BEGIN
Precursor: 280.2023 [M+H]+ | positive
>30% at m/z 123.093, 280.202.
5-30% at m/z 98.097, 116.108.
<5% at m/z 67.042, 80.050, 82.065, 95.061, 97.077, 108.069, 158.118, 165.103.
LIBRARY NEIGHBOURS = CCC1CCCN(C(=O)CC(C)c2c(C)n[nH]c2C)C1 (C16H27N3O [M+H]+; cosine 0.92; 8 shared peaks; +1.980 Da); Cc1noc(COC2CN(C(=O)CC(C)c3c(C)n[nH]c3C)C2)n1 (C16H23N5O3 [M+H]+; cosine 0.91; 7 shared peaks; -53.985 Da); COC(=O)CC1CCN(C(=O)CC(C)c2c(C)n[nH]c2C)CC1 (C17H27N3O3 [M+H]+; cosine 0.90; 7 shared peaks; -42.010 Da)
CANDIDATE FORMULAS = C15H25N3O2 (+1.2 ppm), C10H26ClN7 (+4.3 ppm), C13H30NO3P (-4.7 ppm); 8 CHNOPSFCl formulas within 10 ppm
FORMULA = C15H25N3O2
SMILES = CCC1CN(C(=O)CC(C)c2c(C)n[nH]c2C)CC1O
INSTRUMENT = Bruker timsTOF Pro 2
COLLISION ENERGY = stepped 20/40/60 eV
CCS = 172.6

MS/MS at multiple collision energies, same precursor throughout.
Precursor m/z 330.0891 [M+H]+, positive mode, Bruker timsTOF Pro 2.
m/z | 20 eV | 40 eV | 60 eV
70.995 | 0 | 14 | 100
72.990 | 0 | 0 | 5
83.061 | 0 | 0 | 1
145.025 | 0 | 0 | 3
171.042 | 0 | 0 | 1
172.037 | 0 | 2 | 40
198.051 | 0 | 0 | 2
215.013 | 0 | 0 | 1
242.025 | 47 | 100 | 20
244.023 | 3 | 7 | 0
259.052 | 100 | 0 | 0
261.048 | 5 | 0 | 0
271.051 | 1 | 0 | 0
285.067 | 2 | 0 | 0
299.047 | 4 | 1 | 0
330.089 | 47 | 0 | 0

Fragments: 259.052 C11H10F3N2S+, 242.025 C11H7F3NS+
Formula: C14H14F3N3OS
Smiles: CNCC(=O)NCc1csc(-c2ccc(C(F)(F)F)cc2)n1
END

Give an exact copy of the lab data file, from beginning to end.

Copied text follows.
Precursor: 280.2023 [M+H]+ | positive
>30% at m/z 123.093, 280.202.
5-30% at m/z 98.097, 116.108.
<5% at m/z 67.042, 80.050, 82.065, 95.061, 97.077, 108.069, 158.118, 165.103.
LIBRARY NEIGHBOURS = CCC1CCCN(C(=O)CC(C)c2c(C)n[nH]c2C)C1 (C16H27N3O [M+H]+; cosine 0.92; 8 shared peaks; +1.980 Da); Cc1noc(COC2CN(C(=O)CC(C)c3c(C)n[nH]c3C)C2)n1 (C16H23N5O3 [M+H]+; cosine 0.91; 7 shared peaks; -53.985 Da); COC(=O)CC1CCN(C(=O)CC(C)c2c(C)n[nH]c2C)CC1 (C17H27N3O3 [M+H]+; cosine 0.90; 7 shared peaks; -42.010 Da)
CANDIDATE FORMULAS = C15H25N3O2 (+1.2 ppm), C10H26ClN7 (+4.3 ppm), C13H30NO3P (-4.7 ppm); 8 CHNOPSFCl formulas within 10 ppm
FORMULA = C15H25N3O2
SMILES = CCC1CN(C(=O)CC(C)c2c(C)n[nH]c2C)CC1O
INSTRUMENT = Bruker timsTOF Pro 2
COLLISION ENERGY = stepped 20/40/60 eV
CCS = 172.6

MS/MS at multiple collision energies, same precursor throughout.
Precursor m/z 330.0891 [M+H]+, positive mode, Bruker timsTOF Pro 2.
m/z | 20 eV | 40 eV | 60 eV
70.995 | 0 | 14 | 100
72.990 | 0 | 0 | 5
83.061 | 0 | 0 | 1
145.025 | 0 | 0 | 3
171.042 | 0 | 0 | 1
172.037 | 0 | 2 | 40
198.051 | 0 | 0 | 2
215.013 | 0 | 0 | 1
242.025 | 47 | 100 | 20
244.023 | 3 | 7 | 0
259.052 | 100 | 0 | 0
261.048 | 5 | 0 | 0
271.051 | 1 | 0 | 0
285.067 | 2 | 0 | 0
299.047 | 4 | 1 | 0
330.089 | 47 | 0 | 0

Fragments: 259.052 C11H10F3N2S+, 242.025 C11H7F3NS+
Formula: C14H14F3N3OS
Smiles: CNCC(=O)NCc1csc(-c2ccc(C(F)(F)F)cc2)n1